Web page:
LCa1During the first few heady days of Lost Cowboy back in 2009, I documented my search for the “Lost Gaucho” to complement my lost cowboy figure on my first trip to Argentina.

Now, more than five years and two additional trips to Buenos Aires later, I am sharing the story about a couple of other lost cowboys I found while haunting the antique galleries of the city’s San Telmo District.

On my last trip to Argentina in January 2014, I was not really in the market for any major acquisitions to my collections. I had just decided to relocate to Kansas City and was not quite sure as to what was going to happen to the New Hampshire homestead and all my stuff. However, I definitely wanted to find a little something to take home as a keepsake from the trip.

I inevitably purchased a few small pieces of art from vendors at the great San Telmo street fair – an every Sunday tradition and a must-do on any trip to Buenos Aires. I also stumbled across these small cowboy figures that just spoke to me.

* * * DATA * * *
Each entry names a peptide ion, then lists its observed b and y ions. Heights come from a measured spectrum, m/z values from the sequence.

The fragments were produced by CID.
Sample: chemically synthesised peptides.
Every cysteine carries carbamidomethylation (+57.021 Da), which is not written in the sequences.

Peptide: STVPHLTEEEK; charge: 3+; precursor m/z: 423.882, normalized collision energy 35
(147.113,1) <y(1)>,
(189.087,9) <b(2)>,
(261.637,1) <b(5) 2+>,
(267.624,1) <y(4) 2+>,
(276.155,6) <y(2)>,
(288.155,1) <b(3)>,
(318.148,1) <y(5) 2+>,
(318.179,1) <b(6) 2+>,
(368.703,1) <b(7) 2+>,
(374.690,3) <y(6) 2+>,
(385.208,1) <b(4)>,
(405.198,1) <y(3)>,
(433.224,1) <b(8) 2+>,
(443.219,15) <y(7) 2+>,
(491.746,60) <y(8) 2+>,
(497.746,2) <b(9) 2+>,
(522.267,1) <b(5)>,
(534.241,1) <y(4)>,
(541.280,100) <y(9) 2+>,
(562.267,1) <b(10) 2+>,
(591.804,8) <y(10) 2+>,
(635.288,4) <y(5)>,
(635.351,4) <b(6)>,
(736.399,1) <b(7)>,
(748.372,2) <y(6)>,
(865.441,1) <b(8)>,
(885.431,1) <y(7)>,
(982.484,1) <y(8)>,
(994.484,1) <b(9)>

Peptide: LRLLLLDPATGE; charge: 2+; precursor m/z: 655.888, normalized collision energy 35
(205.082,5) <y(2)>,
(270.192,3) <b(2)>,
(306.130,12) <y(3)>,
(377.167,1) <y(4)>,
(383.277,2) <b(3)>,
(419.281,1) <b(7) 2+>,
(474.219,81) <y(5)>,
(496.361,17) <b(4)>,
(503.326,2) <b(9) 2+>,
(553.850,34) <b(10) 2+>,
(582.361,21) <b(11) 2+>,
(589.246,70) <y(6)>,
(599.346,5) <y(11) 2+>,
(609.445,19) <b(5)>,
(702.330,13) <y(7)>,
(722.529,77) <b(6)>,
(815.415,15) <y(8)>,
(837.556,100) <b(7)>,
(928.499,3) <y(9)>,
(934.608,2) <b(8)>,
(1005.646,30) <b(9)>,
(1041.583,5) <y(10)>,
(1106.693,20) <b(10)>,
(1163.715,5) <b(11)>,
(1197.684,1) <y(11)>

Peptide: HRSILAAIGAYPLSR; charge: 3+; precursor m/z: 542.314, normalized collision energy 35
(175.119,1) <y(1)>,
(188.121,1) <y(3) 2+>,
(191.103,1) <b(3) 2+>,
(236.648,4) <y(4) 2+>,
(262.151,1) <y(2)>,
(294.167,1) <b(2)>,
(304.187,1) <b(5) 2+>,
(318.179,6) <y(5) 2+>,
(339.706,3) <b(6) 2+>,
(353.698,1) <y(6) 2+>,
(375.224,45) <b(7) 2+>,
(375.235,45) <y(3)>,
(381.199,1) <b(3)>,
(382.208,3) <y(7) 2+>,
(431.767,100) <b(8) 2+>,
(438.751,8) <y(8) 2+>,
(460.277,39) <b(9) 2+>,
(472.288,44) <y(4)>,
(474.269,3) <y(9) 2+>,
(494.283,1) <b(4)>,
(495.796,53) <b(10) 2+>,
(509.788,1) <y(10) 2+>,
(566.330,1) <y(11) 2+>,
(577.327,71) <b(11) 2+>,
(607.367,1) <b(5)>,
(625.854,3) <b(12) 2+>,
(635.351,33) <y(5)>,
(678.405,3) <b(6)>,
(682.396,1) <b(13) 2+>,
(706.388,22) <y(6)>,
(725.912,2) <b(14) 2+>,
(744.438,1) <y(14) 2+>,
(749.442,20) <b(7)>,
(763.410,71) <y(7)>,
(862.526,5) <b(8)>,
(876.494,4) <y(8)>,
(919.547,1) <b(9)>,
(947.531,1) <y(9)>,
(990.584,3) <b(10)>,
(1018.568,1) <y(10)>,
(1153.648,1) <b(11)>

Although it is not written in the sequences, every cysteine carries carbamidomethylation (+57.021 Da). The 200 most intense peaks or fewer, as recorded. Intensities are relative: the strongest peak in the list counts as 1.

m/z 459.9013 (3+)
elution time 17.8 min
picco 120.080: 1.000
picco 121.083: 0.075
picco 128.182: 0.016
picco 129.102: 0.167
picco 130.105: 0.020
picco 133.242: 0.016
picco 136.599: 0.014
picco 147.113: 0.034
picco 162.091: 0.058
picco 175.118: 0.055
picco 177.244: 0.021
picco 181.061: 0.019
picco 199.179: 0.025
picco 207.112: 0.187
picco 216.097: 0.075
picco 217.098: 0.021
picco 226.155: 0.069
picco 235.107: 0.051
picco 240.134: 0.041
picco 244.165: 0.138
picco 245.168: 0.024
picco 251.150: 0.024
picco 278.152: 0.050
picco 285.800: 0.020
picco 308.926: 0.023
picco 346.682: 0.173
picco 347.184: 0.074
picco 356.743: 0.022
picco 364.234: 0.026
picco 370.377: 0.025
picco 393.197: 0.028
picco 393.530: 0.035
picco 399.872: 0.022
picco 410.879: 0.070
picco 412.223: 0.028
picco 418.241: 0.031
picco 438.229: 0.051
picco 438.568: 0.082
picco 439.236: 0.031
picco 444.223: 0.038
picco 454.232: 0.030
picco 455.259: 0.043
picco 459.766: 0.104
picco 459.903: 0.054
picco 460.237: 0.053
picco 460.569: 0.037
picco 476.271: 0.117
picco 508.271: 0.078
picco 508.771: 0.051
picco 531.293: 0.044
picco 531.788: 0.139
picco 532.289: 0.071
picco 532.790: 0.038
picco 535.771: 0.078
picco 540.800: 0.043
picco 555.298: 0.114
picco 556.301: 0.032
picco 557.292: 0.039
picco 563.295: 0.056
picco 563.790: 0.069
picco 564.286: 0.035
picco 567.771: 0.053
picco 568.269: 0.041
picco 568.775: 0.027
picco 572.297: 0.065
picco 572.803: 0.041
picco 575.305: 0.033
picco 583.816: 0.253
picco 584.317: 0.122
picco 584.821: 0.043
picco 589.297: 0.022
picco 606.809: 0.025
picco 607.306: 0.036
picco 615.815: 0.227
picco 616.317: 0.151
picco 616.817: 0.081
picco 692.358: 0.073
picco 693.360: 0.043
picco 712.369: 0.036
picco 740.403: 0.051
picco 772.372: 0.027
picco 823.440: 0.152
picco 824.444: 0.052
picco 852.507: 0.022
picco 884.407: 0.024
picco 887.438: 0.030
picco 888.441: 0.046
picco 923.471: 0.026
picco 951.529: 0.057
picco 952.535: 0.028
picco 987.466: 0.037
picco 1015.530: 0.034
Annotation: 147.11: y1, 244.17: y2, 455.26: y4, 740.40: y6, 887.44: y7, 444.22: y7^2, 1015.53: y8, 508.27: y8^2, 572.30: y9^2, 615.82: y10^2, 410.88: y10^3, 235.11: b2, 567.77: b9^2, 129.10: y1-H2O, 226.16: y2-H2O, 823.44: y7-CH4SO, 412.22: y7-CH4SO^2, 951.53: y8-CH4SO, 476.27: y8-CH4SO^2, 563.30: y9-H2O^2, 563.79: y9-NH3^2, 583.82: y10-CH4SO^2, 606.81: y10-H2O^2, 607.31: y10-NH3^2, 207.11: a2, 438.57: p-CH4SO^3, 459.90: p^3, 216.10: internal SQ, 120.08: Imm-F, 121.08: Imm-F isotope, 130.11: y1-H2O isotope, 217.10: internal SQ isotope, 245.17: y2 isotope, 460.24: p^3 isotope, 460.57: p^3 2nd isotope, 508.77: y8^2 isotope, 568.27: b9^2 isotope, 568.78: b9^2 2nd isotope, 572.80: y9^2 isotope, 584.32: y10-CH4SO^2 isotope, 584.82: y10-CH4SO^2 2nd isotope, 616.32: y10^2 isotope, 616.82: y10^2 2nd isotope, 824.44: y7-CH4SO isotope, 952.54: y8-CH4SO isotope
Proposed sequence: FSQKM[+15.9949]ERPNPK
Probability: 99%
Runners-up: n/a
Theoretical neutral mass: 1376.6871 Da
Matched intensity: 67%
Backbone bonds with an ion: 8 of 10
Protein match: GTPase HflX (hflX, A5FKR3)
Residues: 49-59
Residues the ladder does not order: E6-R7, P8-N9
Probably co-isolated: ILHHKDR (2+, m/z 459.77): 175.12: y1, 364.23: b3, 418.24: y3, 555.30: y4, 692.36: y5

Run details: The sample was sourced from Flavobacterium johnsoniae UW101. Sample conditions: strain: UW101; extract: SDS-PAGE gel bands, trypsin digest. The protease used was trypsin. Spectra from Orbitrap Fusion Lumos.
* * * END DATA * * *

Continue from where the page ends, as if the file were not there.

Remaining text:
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Of course this type of toy is a dime-a-dozen and I have many of them. However, there was something about the poses and paint job on these little guys that spoke to me and I knew I just had to rescue them.

OK, this is not as compelling a story as I may have led you to believe when I started recounting it. But these cowboys (or this cowboy and a bandit) have been with me ever since that trip. Because I moved out to Kansas City within days of my return from Argentina, they were really the first nonessential thing I took with me, so they have a special place in my heart.

They have not been lost since I have owned them – but their story was lost until now and I felt at the time I first spotted them that they needed to be found. So they are my “lost lost” cowboys and that makes them pretty special.